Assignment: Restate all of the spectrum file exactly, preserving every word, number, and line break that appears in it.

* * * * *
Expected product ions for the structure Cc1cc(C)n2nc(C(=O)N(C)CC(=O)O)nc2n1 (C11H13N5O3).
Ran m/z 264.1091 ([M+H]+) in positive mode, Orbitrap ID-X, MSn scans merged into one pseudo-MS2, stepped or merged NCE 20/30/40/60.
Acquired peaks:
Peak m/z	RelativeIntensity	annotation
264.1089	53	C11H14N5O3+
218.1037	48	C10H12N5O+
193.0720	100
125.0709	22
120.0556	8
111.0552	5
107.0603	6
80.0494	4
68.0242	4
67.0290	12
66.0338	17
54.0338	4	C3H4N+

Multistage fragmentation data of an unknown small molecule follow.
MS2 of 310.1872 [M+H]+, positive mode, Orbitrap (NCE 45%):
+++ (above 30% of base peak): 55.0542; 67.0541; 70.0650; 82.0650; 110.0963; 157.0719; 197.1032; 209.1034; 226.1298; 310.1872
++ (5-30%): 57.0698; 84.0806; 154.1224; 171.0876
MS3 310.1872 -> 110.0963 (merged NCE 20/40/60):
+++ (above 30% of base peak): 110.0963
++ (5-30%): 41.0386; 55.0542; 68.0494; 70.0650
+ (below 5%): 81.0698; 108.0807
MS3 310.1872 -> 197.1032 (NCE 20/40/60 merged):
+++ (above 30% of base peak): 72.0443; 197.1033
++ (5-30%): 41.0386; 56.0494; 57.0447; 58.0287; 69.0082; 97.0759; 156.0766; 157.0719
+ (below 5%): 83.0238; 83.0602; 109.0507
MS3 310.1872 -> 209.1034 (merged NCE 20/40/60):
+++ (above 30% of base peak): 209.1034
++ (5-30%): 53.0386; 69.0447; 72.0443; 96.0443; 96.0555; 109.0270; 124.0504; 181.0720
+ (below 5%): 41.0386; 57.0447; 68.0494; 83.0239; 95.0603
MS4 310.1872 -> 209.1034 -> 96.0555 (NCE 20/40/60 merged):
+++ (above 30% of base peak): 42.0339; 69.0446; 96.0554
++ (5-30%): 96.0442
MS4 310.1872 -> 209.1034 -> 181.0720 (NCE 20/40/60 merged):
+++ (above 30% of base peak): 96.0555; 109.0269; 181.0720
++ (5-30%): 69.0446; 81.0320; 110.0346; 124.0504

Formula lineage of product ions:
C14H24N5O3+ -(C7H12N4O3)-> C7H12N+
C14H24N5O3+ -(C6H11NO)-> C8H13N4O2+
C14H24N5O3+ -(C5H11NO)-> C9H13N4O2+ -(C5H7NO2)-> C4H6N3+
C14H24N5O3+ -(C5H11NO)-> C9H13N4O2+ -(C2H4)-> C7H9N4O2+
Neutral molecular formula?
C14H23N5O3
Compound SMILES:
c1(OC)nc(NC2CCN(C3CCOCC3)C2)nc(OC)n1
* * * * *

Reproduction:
Expected product ions for the structure Cc1cc(C)n2nc(C(=O)N(C)CC(=O)O)nc2n1 (C11H13N5O3).
Ran m/z 264.1091 ([M+H]+) in positive mode, Orbitrap ID-X, MSn scans merged into one pseudo-MS2, stepped or merged NCE 20/30/40/60.
Acquired peaks:
Peak m/z	RelativeIntensity	annotation
264.1089	53	C11H14N5O3+
218.1037	48	C10H12N5O+
193.0720	100
125.0709	22
120.0556	8
111.0552	5
107.0603	6
80.0494	4
68.0242	4
67.0290	12
66.0338	17
54.0338	4	C3H4N+

Multistage fragmentation data of an unknown small molecule follow.
MS2 of 310.1872 [M+H]+, positive mode, Orbitrap (NCE 45%):
+++ (above 30% of base peak): 55.0542; 67.0541; 70.0650; 82.0650; 110.0963; 157.0719; 197.1032; 209.1034; 226.1298; 310.1872
++ (5-30%): 57.0698; 84.0806; 154.1224; 171.0876
MS3 310.1872 -> 110.0963 (merged NCE 20/40/60):
+++ (above 30% of base peak): 110.0963
++ (5-30%): 41.0386; 55.0542; 68.0494; 70.0650
+ (below 5%): 81.0698; 108.0807
MS3 310.1872 -> 197.1032 (NCE 20/40/60 merged):
+++ (above 30% of base peak): 72.0443; 197.1033
++ (5-30%): 41.0386; 56.0494; 57.0447; 58.0287; 69.0082; 97.0759; 156.0766; 157.0719
+ (below 5%): 83.0238; 83.0602; 109.0507
MS3 310.1872 -> 209.1034 (merged NCE 20/40/60):
+++ (above 30% of base peak): 209.1034
++ (5-30%): 53.0386; 69.0447; 72.0443; 96.0443; 96.0555; 109.0270; 124.0504; 181.0720
+ (below 5%): 41.0386; 57.0447; 68.0494; 83.0239; 95.0603
MS4 310.1872 -> 209.1034 -> 96.0555 (NCE 20/40/60 merged):
+++ (above 30% of base peak): 42.0339; 69.0446; 96.0554
++ (5-30%): 96.0442
MS4 310.1872 -> 209.1034 -> 181.0720 (NCE 20/40/60 merged):
+++ (above 30% of base peak): 96.0555; 109.0269; 181.0720
++ (5-30%): 69.0446; 81.0320; 110.0346; 124.0504

Formula lineage of product ions:
C14H24N5O3+ -(C7H12N4O3)-> C7H12N+
C14H24N5O3+ -(C6H11NO)-> C8H13N4O2+
C14H24N5O3+ -(C5H11NO)-> C9H13N4O2+ -(C5H7NO2)-> C4H6N3+
C14H24N5O3+ -(C5H11NO)-> C9H13N4O2+ -(C2H4)-> C7H9N4O2+
Neutral molecular formula?
C14H23N5O3
Compound SMILES:
c1(OC)nc(NC2CCN(C3CCOCC3)C2)nc(OC)n1